2009 summer reading

So, my friend Barb asks what I am reading this summer (while I’m not posting as often)…

Well, here’s some stuff that’s on my list. I hope I will read much of it this summer. I’m not a quick reader. I am pretty steady though, and I can go in spurts and read a good deal. I don’t know if that will be this summer or not; remains to be seen. However, I can share what I’m interested in reading this summer. I do think I’ll get to a fair share of these.

What I’m reading right now

What’s in my summer reading list pool – theology, history, fiction, self-reflection/improvement, etc.

Here are my recommendations for persons looking for good stuff to read this summer, one in each of three categories: ficiton, history, spirituality.

What’s on your summer reading list/pool of potentials?

What would you recommend to others?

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8 thoughts on “2009 summer reading

  1. Surprised by Hope – yes, excellent. Very clear as always with Tom Wright.

    You haven’t included “The Shack” – was there a reason against, or did you just not think it as good as some of those you’ve mentioned?

  2. I loved all Potok’s stuff. He actually inspired me to chase after being a Bible scholar (which I’m not). I thought it was really cool that all those Yeshiva students discussed Torah the way they did. I liked David Allen’s book, too. I’m reading Spiritual Direction and the Care of Souls by Gary W. Moon and David G. Benner (the writing is as good as the concepts). A couple favorites: A Wrinkle in Time by Madeleine L’Engle and Walking on Water by L’Engle (one a “children’s” fantasy, the other a reflection on faith and art); Kathleen Norris’ A Cloister Walk and Amazing Grace. And anything by Frederich Buechner.

  3. Looking ahead the rest of the summer, some books I’d like to finish include:

    Richard Bauckham, Jesus and the Eyewitnesses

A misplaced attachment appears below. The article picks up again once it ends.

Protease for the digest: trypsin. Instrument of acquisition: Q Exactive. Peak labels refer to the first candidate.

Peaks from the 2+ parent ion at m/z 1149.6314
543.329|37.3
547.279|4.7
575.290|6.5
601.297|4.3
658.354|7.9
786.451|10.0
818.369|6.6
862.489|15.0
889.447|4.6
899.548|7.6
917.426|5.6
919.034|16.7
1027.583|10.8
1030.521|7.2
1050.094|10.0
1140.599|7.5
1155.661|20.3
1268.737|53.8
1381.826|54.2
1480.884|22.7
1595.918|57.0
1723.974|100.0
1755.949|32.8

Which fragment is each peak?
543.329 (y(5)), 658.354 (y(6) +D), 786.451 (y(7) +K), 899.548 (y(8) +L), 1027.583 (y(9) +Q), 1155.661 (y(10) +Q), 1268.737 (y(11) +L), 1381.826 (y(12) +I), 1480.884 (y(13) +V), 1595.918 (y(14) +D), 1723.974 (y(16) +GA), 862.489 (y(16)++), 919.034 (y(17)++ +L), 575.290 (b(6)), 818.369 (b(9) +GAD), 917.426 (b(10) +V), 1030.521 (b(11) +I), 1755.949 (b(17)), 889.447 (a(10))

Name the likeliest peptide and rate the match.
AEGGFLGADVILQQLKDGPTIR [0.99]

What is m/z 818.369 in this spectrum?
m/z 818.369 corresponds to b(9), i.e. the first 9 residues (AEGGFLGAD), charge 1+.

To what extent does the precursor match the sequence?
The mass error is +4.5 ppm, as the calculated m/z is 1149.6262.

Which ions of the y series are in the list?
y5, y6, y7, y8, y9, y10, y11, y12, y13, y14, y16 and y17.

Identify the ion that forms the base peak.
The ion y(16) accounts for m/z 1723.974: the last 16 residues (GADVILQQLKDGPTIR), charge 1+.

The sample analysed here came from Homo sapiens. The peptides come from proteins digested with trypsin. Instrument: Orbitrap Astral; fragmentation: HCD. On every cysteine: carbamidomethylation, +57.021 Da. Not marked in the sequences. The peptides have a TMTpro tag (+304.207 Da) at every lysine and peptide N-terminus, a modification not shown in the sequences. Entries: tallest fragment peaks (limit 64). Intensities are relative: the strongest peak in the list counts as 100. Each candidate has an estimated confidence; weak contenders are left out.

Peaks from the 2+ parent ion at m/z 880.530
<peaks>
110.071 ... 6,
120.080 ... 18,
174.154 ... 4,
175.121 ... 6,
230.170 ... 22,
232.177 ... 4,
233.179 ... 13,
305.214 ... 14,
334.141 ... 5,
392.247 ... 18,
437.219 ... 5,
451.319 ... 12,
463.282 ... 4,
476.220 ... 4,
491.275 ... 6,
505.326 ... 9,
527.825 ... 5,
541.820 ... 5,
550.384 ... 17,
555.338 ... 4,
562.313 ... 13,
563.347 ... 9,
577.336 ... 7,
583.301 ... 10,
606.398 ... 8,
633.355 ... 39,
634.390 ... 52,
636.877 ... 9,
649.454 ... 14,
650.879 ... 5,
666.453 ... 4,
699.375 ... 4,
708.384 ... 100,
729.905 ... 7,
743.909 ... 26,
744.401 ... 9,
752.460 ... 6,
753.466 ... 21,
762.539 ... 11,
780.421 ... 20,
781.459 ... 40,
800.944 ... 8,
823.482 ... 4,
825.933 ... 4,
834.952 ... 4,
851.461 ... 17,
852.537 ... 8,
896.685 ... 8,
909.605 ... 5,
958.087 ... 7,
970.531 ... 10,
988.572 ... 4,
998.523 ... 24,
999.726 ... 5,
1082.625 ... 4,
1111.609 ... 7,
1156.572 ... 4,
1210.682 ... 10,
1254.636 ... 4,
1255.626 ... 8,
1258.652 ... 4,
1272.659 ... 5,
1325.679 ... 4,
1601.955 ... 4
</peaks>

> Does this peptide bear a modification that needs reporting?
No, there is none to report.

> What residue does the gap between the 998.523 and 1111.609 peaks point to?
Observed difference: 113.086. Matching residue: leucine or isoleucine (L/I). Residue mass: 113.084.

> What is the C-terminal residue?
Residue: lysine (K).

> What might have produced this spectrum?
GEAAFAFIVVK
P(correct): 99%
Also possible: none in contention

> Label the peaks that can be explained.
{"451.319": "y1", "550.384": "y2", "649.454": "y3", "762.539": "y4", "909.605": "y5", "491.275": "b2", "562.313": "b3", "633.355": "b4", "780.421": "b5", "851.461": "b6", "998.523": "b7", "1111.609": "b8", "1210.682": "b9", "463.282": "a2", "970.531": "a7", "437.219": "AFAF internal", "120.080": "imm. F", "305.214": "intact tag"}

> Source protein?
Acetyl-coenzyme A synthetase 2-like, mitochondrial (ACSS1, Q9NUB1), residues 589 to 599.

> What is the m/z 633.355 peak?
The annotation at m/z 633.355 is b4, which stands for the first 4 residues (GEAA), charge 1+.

Christopher J.H. Wright, The Mission of God
    Anthony Thiselton, The Hermeneutics of Doctrine
    Michael Budde, Conflicting Allegiances: The Church Based University in a Liberal Democratic Society
    Stephen Russell, OVercoming Evil God’s Way
    Murray Rae, History and Hermeneutics.

    I’ll also read plenty of fiction – mostly science fiction & mysteries. Just finished Elizabeth George’s latest.

  4. Mmm, yes to the coolness of the Yeshiva students and their casually-worn intellectualism. Chatting about Torah and Talmud like they were baseball stats. I really like that aspect too, actually.

    Potok, to me, is an excellent example of how the more particular one gets in relaying the people and context of the story, the more universal its connection becomes…if I’m articulating that well enough to be understood. From the Potok books I’ve read (The Chosen, The Promise, My Name is Asher Lev, In the Beginning), the thing I find tremendously helpful in my formation as a Christian is the theme of persons navigating the intersection of their religious community with its formative tradition and the secular modern world.

    And I love how he takes the reader into an experience so foreign—New York City Hasidic Jewish communities in the mid-20th century—against the backdrop of the historical realities of Jewish persecution, the Holocaust, and the formation of the modern state of Israel.

  5. Well said on Potok. Having ideas and ideals and finding out where your line is the sand is. Being a person who had trouble learning to stand and be present in conflict situations, I considered the possible application of the characters’ choices in my own life. What’s the Jesus and the Eyewitnesses about?

  6. Jesus and the Eyewitnesses is an exploration of the role of eyewitness testimony as source material for the gospels. Bauckham also takes on some of the old conclusions of Form Criticism.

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